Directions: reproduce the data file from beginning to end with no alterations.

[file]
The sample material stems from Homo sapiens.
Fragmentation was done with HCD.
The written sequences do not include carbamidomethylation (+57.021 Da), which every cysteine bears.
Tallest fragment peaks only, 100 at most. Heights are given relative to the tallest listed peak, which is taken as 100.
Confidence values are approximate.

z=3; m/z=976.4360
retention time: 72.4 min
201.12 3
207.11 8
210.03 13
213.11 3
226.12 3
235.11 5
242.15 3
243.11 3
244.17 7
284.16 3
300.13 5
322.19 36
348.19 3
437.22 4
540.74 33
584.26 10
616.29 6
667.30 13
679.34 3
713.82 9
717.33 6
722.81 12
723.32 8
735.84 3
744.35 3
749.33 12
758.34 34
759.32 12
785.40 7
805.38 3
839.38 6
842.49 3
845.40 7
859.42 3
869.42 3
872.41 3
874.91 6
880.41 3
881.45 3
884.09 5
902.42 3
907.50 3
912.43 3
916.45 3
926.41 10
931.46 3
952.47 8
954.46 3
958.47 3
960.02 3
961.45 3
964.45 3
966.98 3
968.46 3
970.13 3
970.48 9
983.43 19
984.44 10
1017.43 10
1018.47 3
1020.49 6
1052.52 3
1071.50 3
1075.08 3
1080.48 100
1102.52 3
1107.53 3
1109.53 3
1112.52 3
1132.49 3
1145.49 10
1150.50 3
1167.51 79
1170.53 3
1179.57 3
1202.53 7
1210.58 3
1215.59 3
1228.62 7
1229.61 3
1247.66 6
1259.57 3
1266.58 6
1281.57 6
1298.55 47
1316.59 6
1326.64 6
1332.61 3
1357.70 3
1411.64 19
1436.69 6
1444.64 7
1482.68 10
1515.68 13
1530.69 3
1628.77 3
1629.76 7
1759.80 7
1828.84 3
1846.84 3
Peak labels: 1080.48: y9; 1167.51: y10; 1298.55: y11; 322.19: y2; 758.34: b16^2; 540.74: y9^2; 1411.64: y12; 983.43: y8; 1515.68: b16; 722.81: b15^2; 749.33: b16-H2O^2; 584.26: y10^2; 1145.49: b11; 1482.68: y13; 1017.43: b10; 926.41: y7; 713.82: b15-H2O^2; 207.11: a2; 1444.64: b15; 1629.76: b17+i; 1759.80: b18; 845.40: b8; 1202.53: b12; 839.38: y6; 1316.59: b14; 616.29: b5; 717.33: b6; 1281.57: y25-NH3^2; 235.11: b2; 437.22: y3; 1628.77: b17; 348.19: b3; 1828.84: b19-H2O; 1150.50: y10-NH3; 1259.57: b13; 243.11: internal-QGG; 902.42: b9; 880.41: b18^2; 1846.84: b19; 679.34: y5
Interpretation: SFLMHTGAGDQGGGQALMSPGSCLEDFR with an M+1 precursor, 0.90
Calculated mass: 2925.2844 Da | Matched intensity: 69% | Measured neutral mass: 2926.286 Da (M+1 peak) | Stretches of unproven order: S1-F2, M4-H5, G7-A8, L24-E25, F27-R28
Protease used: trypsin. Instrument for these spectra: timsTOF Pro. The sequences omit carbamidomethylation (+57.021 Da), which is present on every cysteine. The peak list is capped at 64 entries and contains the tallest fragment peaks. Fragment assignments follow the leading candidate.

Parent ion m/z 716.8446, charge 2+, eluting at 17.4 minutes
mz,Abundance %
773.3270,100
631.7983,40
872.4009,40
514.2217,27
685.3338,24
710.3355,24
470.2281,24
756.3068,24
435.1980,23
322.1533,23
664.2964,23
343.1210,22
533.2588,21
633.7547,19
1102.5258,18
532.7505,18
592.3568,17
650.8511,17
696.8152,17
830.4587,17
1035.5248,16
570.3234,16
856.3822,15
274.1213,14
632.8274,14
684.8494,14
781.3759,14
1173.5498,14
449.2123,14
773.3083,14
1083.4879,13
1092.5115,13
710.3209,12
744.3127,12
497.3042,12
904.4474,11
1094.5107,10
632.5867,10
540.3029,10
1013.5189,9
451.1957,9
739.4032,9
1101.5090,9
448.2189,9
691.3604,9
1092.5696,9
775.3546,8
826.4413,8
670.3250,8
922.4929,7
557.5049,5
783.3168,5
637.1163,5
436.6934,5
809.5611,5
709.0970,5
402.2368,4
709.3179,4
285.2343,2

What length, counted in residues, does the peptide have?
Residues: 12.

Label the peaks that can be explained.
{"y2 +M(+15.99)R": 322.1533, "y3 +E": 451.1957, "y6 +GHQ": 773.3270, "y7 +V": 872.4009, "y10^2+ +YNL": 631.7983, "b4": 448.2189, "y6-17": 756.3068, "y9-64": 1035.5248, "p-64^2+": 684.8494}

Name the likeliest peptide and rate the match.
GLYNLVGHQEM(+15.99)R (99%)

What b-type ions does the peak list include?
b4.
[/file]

The sample material stems from Homo sapiens.
Fragmentation was done with HCD.
The written sequences do not include carbamidomethylation (+57.021 Da), which every cysteine bears.
Tallest fragment peaks only, 100 at most. Heights are given relative to the tallest listed peak, which is taken as 100.
Confidence values are approximate.

z=3; m/z=976.4360
retention time: 72.4 min
201.12 3
207.11 8
210.03 13
213.11 3
226.12 3
235.11 5
242.15 3
243.11 3
244.17 7
284.16 3
300.13 5
322.19 36
348.19 3
437.22 4
540.74 33
584.26 10
616.29 6
667.30 13
679.34 3
713.82 9
717.33 6
722.81 12
723.32 8
735.84 3
744.35 3
749.33 12
758.34 34
759.32 12
785.40 7
805.38 3
839.38 6
842.49 3
845.40 7
859.42 3
869.42 3
872.41 3
874.91 6
880.41 3
881.45 3
884.09 5
902.42 3
907.50 3
912.43 3
916.45 3
926.41 10
931.46 3
952.47 8
954.46 3
958.47 3
960.02 3
961.45 3
964.45 3
966.98 3
968.46 3
970.13 3
970.48 9
983.43 19
984.44 10
1017.43 10
1018.47 3
1020.49 6
1052.52 3
1071.50 3
1075.08 3
1080.48 100
1102.52 3
1107.53 3
1109.53 3
1112.52 3
1132.49 3
1145.49 10
1150.50 3
1167.51 79
1170.53 3
1179.57 3
1202.53 7
1210.58 3
1215.59 3
1228.62 7
1229.61 3
1247.66 6
1259.57 3
1266.58 6
1281.57 6
1298.55 47
1316.59 6
1326.64 6
1332.61 3
1357.70 3
1411.64 19
1436.69 6
1444.64 7
1482.68 10
1515.68 13
1530.69 3
1628.77 3
1629.76 7
1759.80 7
1828.84 3
1846.84 3
Peak labels: 1080.48: y9; 1167.51: y10; 1298.55: y11; 322.19: y2; 758.34: b16^2; 540.74: y9^2; 1411.64: y12; 983.43: y8; 1515.68: b16; 722.81: b15^2; 749.33: b16-H2O^2; 584.26: y10^2; 1145.49: b11; 1482.68: y13; 1017.43: b10; 926.41: y7; 713.82: b15-H2O^2; 207.11: a2; 1444.64: b15; 1629.76: b17+i; 1759.80: b18; 845.40: b8; 1202.53: b12; 839.38: y6; 1316.59: b14; 616.29: b5; 717.33: b6; 1281.57: y25-NH3^2; 235.11: b2; 437.22: y3; 1628.77: b17; 348.19: b3; 1828.84: b19-H2O; 1150.50: y10-NH3; 1259.57: b13; 243.11: internal-QGG; 902.42: b9; 880.41: b18^2; 1846.84: b19; 679.34: y5
Interpretation: SFLMHTGAGDQGGGQALMSPGSCLEDFR with an M+1 precursor, 0.90
Calculated mass: 2925.2844 Da | Matched intensity: 69% | Measured neutral mass: 2926.286 Da (M+1 peak) | Stretches of unproven order: S1-F2, M4-H5, G7-A8, L24-E25, F27-R28
Protease used: trypsin. Instrument for these spectra: timsTOF Pro. The sequences omit carbamidomethylation (+57.021 Da), which is present on every cysteine. The peak list is capped at 64 entries and contains the tallest fragment peaks. Fragment assignments follow the leading candidate.

Parent ion m/z 716.8446, charge 2+, eluting at 17.4 minutes
mz,Abundance %
773.3270,100
631.7983,40
872.4009,40
514.2217,27
685.3338,24
710.3355,24
470.2281,24
756.3068,24
435.1980,23
322.1533,23
664.2964,23
343.1210,22
533.2588,21
633.7547,19
1102.5258,18
532.7505,18
592.3568,17
650.8511,17
696.8152,17
830.4587,17
1035.5248,16
570.3234,16
856.3822,15
274.1213,14
632.8274,14
684.8494,14
781.3759,14
1173.5498,14
449.2123,14
773.3083,14
1083.4879,13
1092.5115,13
710.3209,12
744.3127,12
497.3042,12
904.4474,11
1094.5107,10
632.5867,10
540.3029,10
1013.5189,9
451.1957,9
739.4032,9
1101.5090,9
448.2189,9
691.3604,9
1092.5696,9
775.3546,8
826.4413,8
670.3250,8
922.4929,7
557.5049,5
783.3168,5
637.1163,5
436.6934,5
809.5611,5
709.0970,5
402.2368,4
709.3179,4
285.2343,2

What length, counted in residues, does the peptide have?
Residues: 12.

Label the peaks that can be explained.
{"y2 +M(+15.99)R": 322.1533, "y3 +E": 451.1957, "y6 +GHQ": 773.3270, "y7 +V": 872.4009, "y10^2+ +YNL": 631.7983, "b4": 448.2189, "y6-17": 756.3068, "y9-64": 1035.5248, "p-64^2+": 684.8494}

Name the likeliest peptide and rate the match.
GLYNLVGHQEM(+15.99)R (99%)

What b-type ions does the peak list include?
b4.